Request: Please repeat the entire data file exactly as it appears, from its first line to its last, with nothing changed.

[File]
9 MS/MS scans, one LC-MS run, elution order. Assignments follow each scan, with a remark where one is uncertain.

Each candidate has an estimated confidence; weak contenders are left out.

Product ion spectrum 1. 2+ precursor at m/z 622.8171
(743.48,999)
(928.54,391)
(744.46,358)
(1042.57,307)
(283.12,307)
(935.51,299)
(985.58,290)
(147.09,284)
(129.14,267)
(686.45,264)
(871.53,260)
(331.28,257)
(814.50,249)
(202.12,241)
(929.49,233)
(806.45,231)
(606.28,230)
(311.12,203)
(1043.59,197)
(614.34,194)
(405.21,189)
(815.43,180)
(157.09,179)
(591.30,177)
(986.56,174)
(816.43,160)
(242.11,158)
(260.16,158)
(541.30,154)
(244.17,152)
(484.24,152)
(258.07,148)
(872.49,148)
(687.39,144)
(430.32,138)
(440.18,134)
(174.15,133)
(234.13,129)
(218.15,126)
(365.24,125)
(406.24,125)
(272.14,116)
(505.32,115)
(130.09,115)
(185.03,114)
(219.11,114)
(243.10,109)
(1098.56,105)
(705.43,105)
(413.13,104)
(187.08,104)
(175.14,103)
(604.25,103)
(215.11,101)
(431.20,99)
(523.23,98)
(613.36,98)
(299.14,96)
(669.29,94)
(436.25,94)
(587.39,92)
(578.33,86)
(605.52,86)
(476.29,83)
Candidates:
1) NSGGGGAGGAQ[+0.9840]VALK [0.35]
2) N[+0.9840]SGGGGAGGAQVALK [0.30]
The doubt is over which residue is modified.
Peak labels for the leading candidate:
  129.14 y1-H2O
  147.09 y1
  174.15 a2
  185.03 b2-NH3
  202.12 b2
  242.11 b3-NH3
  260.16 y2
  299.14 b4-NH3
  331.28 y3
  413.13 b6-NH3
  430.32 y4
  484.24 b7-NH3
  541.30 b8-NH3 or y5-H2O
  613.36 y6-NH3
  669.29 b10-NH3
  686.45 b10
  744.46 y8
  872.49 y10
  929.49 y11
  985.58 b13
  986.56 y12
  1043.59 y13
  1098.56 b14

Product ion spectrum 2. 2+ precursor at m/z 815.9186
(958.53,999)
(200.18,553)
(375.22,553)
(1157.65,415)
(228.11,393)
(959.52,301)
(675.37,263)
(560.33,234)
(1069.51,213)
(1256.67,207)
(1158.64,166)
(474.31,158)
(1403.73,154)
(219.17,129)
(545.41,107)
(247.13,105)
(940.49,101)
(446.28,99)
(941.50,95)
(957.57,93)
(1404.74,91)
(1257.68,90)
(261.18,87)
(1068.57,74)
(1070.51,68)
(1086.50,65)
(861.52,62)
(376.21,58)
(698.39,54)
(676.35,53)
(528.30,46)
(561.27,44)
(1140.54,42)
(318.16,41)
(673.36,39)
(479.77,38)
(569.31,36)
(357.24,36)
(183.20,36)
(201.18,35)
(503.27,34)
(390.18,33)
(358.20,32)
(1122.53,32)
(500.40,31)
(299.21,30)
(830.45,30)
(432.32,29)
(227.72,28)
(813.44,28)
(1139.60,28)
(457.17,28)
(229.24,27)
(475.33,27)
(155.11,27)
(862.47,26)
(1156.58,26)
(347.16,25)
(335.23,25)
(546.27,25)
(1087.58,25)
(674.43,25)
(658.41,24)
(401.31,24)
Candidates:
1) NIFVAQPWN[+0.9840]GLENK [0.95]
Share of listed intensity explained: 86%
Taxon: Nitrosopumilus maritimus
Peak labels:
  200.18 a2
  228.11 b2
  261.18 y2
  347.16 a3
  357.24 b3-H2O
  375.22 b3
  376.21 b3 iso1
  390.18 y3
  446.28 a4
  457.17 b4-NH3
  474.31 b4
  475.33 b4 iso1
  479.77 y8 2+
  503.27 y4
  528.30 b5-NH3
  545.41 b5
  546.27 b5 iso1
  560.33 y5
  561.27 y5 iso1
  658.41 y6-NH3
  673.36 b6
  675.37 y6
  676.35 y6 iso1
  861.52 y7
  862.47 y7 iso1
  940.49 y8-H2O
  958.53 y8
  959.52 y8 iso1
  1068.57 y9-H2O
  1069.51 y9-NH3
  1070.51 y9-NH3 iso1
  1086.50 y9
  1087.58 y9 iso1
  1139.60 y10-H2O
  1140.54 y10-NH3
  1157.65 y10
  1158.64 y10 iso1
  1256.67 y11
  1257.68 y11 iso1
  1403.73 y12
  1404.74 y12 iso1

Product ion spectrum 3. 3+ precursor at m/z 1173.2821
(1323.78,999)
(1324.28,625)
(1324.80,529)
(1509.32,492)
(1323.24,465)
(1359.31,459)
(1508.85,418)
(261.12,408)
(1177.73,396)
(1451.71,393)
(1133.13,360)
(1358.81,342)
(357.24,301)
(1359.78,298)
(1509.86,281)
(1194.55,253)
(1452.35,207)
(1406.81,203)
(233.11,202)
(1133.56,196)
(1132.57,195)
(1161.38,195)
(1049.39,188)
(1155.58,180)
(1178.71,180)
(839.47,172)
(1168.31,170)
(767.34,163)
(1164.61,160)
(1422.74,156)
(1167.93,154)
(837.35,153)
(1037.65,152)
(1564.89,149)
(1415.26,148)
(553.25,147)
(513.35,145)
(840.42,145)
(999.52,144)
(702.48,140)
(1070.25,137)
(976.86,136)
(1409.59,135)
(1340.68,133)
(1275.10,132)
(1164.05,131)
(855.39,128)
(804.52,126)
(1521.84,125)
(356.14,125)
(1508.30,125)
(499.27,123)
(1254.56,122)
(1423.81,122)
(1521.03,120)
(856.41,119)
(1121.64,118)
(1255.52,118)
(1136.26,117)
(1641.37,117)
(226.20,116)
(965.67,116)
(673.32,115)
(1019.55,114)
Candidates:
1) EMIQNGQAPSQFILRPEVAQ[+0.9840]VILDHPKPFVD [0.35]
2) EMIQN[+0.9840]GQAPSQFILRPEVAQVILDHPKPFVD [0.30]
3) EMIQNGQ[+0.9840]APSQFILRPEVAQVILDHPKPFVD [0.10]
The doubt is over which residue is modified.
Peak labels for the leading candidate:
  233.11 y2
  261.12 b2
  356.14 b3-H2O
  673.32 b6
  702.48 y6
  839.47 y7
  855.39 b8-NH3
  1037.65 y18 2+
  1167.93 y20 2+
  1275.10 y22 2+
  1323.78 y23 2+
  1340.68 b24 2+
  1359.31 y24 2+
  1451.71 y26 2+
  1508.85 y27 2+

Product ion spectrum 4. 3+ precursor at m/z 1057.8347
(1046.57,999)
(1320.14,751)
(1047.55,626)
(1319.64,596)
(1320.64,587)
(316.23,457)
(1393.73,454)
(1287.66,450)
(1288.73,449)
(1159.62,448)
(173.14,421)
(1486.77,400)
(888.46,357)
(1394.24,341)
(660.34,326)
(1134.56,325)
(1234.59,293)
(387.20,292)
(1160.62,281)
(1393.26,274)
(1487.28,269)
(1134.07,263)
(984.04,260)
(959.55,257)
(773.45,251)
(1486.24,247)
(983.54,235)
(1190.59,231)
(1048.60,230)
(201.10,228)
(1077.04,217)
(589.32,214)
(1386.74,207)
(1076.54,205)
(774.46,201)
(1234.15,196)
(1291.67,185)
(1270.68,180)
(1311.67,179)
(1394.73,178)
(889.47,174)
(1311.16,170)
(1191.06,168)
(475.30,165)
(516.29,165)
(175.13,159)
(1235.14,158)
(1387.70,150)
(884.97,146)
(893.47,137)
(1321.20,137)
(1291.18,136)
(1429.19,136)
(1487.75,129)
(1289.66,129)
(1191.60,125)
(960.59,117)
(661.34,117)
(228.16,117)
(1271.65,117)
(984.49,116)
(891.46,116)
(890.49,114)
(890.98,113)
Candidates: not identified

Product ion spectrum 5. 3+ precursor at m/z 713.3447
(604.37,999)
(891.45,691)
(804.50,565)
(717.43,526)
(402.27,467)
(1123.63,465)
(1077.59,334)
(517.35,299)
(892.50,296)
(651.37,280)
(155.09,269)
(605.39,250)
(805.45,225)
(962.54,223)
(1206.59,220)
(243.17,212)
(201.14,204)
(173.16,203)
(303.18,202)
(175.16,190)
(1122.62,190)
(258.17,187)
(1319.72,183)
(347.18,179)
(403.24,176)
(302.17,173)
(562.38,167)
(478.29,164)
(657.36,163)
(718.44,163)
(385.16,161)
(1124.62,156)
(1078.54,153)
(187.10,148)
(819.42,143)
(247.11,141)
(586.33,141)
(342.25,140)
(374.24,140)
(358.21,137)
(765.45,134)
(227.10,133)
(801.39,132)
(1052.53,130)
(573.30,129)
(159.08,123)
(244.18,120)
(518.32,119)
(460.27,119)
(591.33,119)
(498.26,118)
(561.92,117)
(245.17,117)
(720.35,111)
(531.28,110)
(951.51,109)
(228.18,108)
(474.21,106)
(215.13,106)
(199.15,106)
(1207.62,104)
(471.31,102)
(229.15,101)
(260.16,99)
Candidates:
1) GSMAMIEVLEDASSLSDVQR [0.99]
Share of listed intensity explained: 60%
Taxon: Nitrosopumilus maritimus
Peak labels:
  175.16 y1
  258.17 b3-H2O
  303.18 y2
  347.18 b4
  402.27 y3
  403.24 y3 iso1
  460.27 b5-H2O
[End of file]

9 MS/MS scans, one LC-MS run, elution order. Assignments follow each scan, with a remark where one is uncertain.

Each candidate has an estimated confidence; weak contenders are left out.

Product ion spectrum 1. 2+ precursor at m/z 622.8171
(743.48,999)
(928.54,391)
(744.46,358)
(1042.57,307)
(283.12,307)
(935.51,299)
(985.58,290)
(147.09,284)
(129.14,267)
(686.45,264)
(871.53,260)
(331.28,257)
(814.50,249)
(202.12,241)
(929.49,233)
(806.45,231)
(606.28,230)
(311.12,203)
(1043.59,197)
(614.34,194)
(405.21,189)
(815.43,180)
(157.09,179)
(591.30,177)
(986.56,174)
(816.43,160)
(242.11,158)
(260.16,158)
(541.30,154)
(244.17,152)
(484.24,152)
(258.07,148)
(872.49,148)
(687.39,144)
(430.32,138)
(440.18,134)
(174.15,133)
(234.13,129)
(218.15,126)
(365.24,125)
(406.24,125)
(272.14,116)
(505.32,115)
(130.09,115)
(185.03,114)
(219.11,114)
(243.10,109)
(1098.56,105)
(705.43,105)
(413.13,104)
(187.08,104)
(175.14,103)
(604.25,103)
(215.11,101)
(431.20,99)
(523.23,98)
(613.36,98)
(299.14,96)
(669.29,94)
(436.25,94)
(587.39,92)
(578.33,86)
(605.52,86)
(476.29,83)
Candidates:
1) NSGGGGAGGAQ[+0.9840]VALK [0.35]
2) N[+0.9840]SGGGGAGGAQVALK [0.30]
The doubt is over which residue is modified.
Peak labels for the leading candidate:
  129.14 y1-H2O
  147.09 y1
  174.15 a2
  185.03 b2-NH3
  202.12 b2
  242.11 b3-NH3
  260.16 y2
  299.14 b4-NH3
  331.28 y3
  413.13 b6-NH3
  430.32 y4
  484.24 b7-NH3
  541.30 b8-NH3 or y5-H2O
  613.36 y6-NH3
  669.29 b10-NH3
  686.45 b10
  744.46 y8
  872.49 y10
  929.49 y11
  985.58 b13
  986.56 y12
  1043.59 y13
  1098.56 b14

Product ion spectrum 2. 2+ precursor at m/z 815.9186
(958.53,999)
(200.18,553)
(375.22,553)
(1157.65,415)
(228.11,393)
(959.52,301)
(675.37,263)
(560.33,234)
(1069.51,213)
(1256.67,207)
(1158.64,166)
(474.31,158)
(1403.73,154)
(219.17,129)
(545.41,107)
(247.13,105)
(940.49,101)
(446.28,99)
(941.50,95)
(957.57,93)
(1404.74,91)
(1257.68,90)
(261.18,87)
(1068.57,74)
(1070.51,68)
(1086.50,65)
(861.52,62)
(376.21,58)
(698.39,54)
(676.35,53)
(528.30,46)
(561.27,44)
(1140.54,42)
(318.16,41)
(673.36,39)
(479.77,38)
(569.31,36)
(357.24,36)
(183.20,36)
(201.18,35)
(503.27,34)
(390.18,33)
(358.20,32)
(1122.53,32)
(500.40,31)
(299.21,30)
(830.45,30)
(432.32,29)
(227.72,28)
(813.44,28)
(1139.60,28)
(457.17,28)
(229.24,27)
(475.33,27)
(155.11,27)
(862.47,26)
(1156.58,26)
(347.16,25)
(335.23,25)
(546.27,25)
(1087.58,25)
(674.43,25)
(658.41,24)
(401.31,24)
Candidates:
1) NIFVAQPWN[+0.9840]GLENK [0.95]
Share of listed intensity explained: 86%
Taxon: Nitrosopumilus maritimus
Peak labels:
  200.18 a2
  228.11 b2
  261.18 y2
  347.16 a3
  357.24 b3-H2O
  375.22 b3
  376.21 b3 iso1
  390.18 y3
  446.28 a4
  457.17 b4-NH3
  474.31 b4
  475.33 b4 iso1
  479.77 y8 2+
  503.27 y4
  528.30 b5-NH3
  545.41 b5
  546.27 b5 iso1
  560.33 y5
  561.27 y5 iso1
  658.41 y6-NH3
  673.36 b6
  675.37 y6
  676.35 y6 iso1
  861.52 y7
  862.47 y7 iso1
  940.49 y8-H2O
  958.53 y8
  959.52 y8 iso1
  1068.57 y9-H2O
  1069.51 y9-NH3
  1070.51 y9-NH3 iso1
  1086.50 y9
  1087.58 y9 iso1
  1139.60 y10-H2O
  1140.54 y10-NH3
  1157.65 y10
  1158.64 y10 iso1
  1256.67 y11
  1257.68 y11 iso1
  1403.73 y12
  1404.74 y12 iso1

Product ion spectrum 3. 3+ precursor at m/z 1173.2821
(1323.78,999)
(1324.28,625)
(1324.80,529)
(1509.32,492)
(1323.24,465)
(1359.31,459)
(1508.85,418)
(261.12,408)
(1177.73,396)
(1451.71,393)
(1133.13,360)
(1358.81,342)
(357.24,301)
(1359.78,298)
(1509.86,281)
(1194.55,253)
(1452.35,207)
(1406.81,203)
(233.11,202)
(1133.56,196)
(1132.57,195)
(1161.38,195)
(1049.39,188)
(1155.58,180)
(1178.71,180)
(839.47,172)
(1168.31,170)
(767.34,163)
(1164.61,160)
(1422.74,156)
(1167.93,154)
(837.35,153)
(1037.65,152)
(1564.89,149)
(1415.26,148)
(553.25,147)
(513.35,145)
(840.42,145)
(999.52,144)
(702.48,140)
(1070.25,137)
(976.86,136)
(1409.59,135)
(1340.68,133)
(1275.10,132)
(1164.05,131)
(855.39,128)
(804.52,126)
(1521.84,125)
(356.14,125)
(1508.30,125)
(499.27,123)
(1254.56,122)
(1423.81,122)
(1521.03,120)
(856.41,119)
(1121.64,118)
(1255.52,118)
(1136.26,117)
(1641.37,117)
(226.20,116)
(965.67,116)
(673.32,115)
(1019.55,114)
Candidates:
1) EMIQNGQAPSQFILRPEVAQ[+0.9840]VILDHPKPFVD [0.35]
2) EMIQN[+0.9840]GQAPSQFILRPEVAQVILDHPKPFVD [0.30]
3) EMIQNGQ[+0.9840]APSQFILRPEVAQVILDHPKPFVD [0.10]
The doubt is over which residue is modified.
Peak labels for the leading candidate:
  233.11 y2
  261.12 b2
  356.14 b3-H2O
  673.32 b6
  702.48 y6
  839.47 y7
  855.39 b8-NH3
  1037.65 y18 2+
  1167.93 y20 2+
  1275.10 y22 2+
  1323.78 y23 2+
  1340.68 b24 2+
  1359.31 y24 2+
  1451.71 y26 2+
  1508.85 y27 2+

Product ion spectrum 4. 3+ precursor at m/z 1057.8347
(1046.57,999)
(1320.14,751)
(1047.55,626)
(1319.64,596)
(1320.64,587)
(316.23,457)
(1393.73,454)
(1287.66,450)
(1288.73,449)
(1159.62,448)
(173.14,421)
(1486.77,400)
(888.46,357)
(1394.24,341)
(660.34,326)
(1134.56,325)
(1234.59,293)
(387.20,292)
(1160.62,281)
(1393.26,274)
(1487.28,269)
(1134.07,263)
(984.04,260)
(959.55,257)
(773.45,251)
(1486.24,247)
(983.54,235)
(1190.59,231)
(1048.60,230)
(201.10,228)
(1077.04,217)
(589.32,214)
(1386.74,207)
(1076.54,205)
(774.46,201)
(1234.15,196)
(1291.67,185)
(1270.68,180)
(1311.67,179)
(1394.73,178)
(889.47,174)
(1311.16,170)
(1191.06,168)
(475.30,165)
(516.29,165)
(175.13,159)
(1235.14,158)
(1387.70,150)
(884.97,146)
(893.47,137)
(1321.20,137)
(1291.18,136)
(1429.19,136)
(1487.75,129)
(1289.66,129)
(1191.60,125)
(960.59,117)
(661.34,117)
(228.16,117)
(1271.65,117)
(984.49,116)
(891.46,116)
(890.49,114)
(890.98,113)
Candidates: not identified

Product ion spectrum 5. 3+ precursor at m/z 713.3447
(604.37,999)
(891.45,691)
(804.50,565)
(717.43,526)
(402.27,467)
(1123.63,465)
(1077.59,334)
(517.35,299)
(892.50,296)
(651.37,280)
(155.09,269)
(605.39,250)
(805.45,225)
(962.54,223)
(1206.59,220)
(243.17,212)
(201.14,204)
(173.16,203)
(303.18,202)
(175.16,190)
(1122.62,190)
(258.17,187)
(1319.72,183)
(347.18,179)
(403.24,176)
(302.17,173)
(562.38,167)
(478.29,164)
(657.36,163)
(718.44,163)
(385.16,161)
(1124.62,156)
(1078.54,153)
(187.10,148)
(819.42,143)
(247.11,141)
(586.33,141)
(342.25,140)
(374.24,140)
(358.21,137)
(765.45,134)
(227.10,133)
(801.39,132)
(1052.53,130)
(573.30,129)
(159.08,123)
(244.18,120)
(518.32,119)
(460.27,119)
(591.33,119)
(498.26,118)
(561.92,117)
(245.17,117)
(720.35,111)
(531.28,110)
(951.51,109)
(228.18,108)
(474.21,106)
(215.13,106)
(199.15,106)
(1207.62,104)
(471.31,102)
(229.15,101)
(260.16,99)
Candidates:
1) GSMAMIEVLEDASSLSDVQR [0.99]
Share of listed intensity explained: 60%
Taxon: Nitrosopumilus maritimus
Peak labels:
  175.16 y1
  258.17 b3-H2O
  303.18 y2
  347.18 b4
  402.27 y3
  403.24 y3 iso1
  460.27 b5-H2O